From Jimmy Savile to Osama Bin Laden – some controversial sporting fancy dress
Manchester United defender Chris Smalling has apologised for his recent fancy dress attire, not that he is the first to face a backlash for his choice of costume.
His suicide bomber outfit, complete with Jagermeister bottles strapped on for full effect was met with stinging criticism and the England international was forced to apologise for his actions.
He isn’t however the first to land in hot water for such an offence.
Like Smalling, the Stoke City midfielder decided to go all out for New Years with an Osama Bin Laden costume, which luckliy for him his partner Alice Goldwin posted up on Instagram.
The former England international who is no stranger to controversy really made the effort, clutching onto fake dynamite for full effect.
To some it was typical Scouse humour, to many others it was plain racism. The former Liverpool striker paid homage to singer Lionel Ritchie by dressing up in similar attire and darkening his face.
The timing was not the best either as it came during the Luis Suarez race row that engulfed the club at the time. Unfortunately for Robbie, the fact he had the clothes, tache and hair down to a tee was lost in the subsequent furore.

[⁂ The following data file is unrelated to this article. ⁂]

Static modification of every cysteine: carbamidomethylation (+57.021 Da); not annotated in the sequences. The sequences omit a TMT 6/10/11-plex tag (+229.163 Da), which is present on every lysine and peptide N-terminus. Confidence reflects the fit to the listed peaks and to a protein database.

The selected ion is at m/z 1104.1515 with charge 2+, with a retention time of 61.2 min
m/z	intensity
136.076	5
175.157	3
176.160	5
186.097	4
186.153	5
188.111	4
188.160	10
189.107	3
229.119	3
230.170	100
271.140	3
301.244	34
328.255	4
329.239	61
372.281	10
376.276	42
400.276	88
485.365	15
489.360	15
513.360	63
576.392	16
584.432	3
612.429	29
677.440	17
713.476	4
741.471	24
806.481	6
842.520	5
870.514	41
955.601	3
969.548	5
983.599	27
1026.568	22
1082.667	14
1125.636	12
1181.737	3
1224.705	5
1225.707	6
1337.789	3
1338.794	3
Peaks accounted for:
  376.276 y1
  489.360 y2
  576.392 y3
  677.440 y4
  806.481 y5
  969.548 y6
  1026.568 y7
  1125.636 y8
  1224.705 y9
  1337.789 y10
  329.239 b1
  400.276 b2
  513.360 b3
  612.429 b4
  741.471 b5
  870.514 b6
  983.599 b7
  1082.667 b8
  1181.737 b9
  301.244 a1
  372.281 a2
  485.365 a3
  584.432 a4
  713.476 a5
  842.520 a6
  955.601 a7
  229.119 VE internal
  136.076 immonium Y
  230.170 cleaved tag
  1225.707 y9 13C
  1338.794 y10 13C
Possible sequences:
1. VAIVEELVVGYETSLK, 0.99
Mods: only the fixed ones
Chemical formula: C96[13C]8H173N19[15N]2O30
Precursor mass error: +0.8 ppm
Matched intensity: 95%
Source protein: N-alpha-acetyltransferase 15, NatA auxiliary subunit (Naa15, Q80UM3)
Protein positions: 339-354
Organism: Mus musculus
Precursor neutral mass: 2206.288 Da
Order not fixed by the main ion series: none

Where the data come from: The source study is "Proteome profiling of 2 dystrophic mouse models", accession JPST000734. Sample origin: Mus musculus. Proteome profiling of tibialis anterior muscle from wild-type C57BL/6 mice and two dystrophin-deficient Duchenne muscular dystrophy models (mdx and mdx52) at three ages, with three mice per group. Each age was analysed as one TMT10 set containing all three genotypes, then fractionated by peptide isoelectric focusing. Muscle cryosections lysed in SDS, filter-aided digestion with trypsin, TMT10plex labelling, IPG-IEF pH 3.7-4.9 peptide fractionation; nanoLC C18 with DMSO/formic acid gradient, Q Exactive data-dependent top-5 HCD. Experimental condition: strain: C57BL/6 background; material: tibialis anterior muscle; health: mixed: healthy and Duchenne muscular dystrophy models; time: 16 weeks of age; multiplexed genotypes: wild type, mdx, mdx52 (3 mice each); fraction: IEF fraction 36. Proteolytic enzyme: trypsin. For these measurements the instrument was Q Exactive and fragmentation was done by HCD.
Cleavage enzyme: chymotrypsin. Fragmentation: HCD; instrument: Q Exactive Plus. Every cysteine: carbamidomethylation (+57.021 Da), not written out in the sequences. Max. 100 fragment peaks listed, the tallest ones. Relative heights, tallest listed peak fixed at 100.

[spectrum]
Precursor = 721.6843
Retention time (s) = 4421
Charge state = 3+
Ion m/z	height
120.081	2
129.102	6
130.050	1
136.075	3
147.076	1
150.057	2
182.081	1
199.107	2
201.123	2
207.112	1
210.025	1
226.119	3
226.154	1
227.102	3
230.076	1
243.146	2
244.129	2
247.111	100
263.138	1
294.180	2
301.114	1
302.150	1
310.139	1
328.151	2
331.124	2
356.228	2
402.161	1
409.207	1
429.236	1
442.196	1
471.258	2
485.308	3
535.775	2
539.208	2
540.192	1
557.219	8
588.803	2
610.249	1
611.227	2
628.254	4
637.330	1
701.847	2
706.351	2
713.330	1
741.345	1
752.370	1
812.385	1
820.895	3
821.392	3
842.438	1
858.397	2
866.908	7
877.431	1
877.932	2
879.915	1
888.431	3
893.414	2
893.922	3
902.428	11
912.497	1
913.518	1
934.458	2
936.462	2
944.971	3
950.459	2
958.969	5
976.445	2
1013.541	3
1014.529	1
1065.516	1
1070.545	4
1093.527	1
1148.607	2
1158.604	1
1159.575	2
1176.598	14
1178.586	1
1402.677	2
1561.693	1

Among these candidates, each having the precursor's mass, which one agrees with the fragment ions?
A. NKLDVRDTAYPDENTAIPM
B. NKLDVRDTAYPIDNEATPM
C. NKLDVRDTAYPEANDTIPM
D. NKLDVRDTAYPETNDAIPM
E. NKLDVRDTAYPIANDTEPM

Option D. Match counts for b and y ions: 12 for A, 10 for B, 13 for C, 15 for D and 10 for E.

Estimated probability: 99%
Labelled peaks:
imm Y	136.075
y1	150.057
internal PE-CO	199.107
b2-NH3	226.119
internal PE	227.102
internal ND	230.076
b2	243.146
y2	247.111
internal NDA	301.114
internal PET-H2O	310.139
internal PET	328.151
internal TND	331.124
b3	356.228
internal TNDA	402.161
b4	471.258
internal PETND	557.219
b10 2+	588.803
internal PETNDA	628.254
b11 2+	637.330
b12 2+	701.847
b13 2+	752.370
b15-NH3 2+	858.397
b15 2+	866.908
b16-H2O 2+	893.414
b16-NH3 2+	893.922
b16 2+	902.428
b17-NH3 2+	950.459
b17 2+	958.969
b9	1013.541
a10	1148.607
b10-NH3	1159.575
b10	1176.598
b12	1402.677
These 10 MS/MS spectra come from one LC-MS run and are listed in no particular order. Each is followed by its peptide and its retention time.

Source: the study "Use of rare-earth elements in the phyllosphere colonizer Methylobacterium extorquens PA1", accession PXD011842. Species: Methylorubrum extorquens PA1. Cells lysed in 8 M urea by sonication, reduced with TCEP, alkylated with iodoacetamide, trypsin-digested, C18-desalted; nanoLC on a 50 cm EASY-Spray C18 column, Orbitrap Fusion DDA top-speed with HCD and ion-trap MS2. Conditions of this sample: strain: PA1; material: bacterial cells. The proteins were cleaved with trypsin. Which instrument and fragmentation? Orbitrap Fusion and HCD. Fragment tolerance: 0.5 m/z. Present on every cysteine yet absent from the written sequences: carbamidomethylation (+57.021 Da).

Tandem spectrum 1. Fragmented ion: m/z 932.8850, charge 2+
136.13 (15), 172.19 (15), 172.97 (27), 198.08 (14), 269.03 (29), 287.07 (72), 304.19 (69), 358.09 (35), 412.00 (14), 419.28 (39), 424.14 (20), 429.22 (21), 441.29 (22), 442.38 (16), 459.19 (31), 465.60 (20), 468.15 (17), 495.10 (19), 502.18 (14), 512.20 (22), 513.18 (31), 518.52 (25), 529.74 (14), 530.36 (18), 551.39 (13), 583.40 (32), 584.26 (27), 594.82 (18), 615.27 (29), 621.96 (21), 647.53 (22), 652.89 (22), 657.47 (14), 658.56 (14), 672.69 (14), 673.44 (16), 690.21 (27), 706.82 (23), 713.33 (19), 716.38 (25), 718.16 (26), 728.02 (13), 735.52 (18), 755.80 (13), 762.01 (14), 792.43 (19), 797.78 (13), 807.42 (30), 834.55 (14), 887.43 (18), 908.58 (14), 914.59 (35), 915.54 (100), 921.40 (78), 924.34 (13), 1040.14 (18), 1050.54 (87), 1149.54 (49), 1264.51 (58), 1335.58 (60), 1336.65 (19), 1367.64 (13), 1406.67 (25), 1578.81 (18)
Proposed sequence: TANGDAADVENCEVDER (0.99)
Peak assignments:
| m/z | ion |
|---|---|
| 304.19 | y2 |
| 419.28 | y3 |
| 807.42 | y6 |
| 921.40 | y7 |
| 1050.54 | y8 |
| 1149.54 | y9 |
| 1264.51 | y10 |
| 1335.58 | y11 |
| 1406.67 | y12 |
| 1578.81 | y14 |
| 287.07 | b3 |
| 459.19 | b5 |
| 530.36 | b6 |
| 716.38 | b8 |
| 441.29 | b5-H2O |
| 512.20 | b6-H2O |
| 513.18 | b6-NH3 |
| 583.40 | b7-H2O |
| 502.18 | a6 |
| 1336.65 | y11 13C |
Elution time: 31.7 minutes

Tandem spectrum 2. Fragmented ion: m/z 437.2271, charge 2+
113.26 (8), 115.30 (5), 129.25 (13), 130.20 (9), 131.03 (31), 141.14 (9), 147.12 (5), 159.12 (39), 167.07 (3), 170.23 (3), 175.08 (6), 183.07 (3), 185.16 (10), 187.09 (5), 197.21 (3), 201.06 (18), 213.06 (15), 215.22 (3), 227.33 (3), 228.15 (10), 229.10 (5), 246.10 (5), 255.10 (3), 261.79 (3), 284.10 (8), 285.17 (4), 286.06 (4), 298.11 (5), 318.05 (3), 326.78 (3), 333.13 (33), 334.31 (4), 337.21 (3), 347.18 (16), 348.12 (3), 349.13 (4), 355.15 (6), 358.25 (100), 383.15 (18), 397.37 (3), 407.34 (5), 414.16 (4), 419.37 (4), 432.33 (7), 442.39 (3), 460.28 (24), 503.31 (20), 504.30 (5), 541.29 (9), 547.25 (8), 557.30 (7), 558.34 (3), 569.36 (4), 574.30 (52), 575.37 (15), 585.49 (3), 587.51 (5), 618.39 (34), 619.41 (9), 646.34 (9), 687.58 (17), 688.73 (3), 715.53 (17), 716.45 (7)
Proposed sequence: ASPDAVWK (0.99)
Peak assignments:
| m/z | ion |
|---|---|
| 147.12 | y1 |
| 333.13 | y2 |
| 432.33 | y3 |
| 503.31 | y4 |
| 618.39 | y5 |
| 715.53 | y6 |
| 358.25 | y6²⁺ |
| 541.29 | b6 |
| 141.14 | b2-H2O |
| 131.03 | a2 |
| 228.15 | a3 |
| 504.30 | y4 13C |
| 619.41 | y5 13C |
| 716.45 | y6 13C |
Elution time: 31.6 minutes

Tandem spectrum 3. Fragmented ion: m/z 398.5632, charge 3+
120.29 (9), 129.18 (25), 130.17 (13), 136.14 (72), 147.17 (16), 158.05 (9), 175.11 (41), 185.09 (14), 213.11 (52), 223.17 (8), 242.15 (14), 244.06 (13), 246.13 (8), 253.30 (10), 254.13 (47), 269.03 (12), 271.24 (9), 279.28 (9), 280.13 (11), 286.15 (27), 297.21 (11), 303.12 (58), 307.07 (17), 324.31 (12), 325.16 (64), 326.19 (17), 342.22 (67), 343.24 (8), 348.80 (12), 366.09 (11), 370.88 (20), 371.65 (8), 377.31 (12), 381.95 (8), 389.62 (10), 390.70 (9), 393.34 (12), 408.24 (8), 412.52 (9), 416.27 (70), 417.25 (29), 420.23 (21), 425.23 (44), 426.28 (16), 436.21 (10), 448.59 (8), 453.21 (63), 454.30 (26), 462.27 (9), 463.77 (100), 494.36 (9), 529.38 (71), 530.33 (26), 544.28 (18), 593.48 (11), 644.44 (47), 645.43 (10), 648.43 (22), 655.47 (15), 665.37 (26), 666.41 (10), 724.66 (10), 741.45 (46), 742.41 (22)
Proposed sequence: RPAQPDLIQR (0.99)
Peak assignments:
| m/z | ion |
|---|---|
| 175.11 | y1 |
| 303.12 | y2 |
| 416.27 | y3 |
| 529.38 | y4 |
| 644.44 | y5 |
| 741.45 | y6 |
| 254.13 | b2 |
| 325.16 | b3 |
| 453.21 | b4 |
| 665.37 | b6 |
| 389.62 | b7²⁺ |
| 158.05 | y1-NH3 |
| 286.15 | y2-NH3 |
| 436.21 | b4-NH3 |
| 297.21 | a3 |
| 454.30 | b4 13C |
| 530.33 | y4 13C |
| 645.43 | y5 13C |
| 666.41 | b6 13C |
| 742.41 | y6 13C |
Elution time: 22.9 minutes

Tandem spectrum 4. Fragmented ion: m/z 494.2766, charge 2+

Durham University Rugby Club
The student rugby club was banned for a term after members went on a night out dressed up as disgraced TV star Jimmy Savile.
The club came under the spotlight after their ‘current affairs’ social where First-year players dressed up as young girls, second years wore Savile outfits and third and fourth years came as police officers or Panorama journalists.
Liverpool FA Cup Final suits
Yes, a red herring we know. The 1996 FA Cup Final saw Man Utd complete the double with an Eric Cantona goal enough to seal victory over Liverpool, but it is the match day suits donned by the Reds that is still perhaps the main talking point from the game.
It wasn’t fancy dress obviously, but the level of abuse that came the players way for donning the cream-coloured suits has meant that the outfits have always been held up for ridicule.
The suits did little to dispel their 'Spice Boys' nickname, though had they won the match, the suits may not have been given such limelight.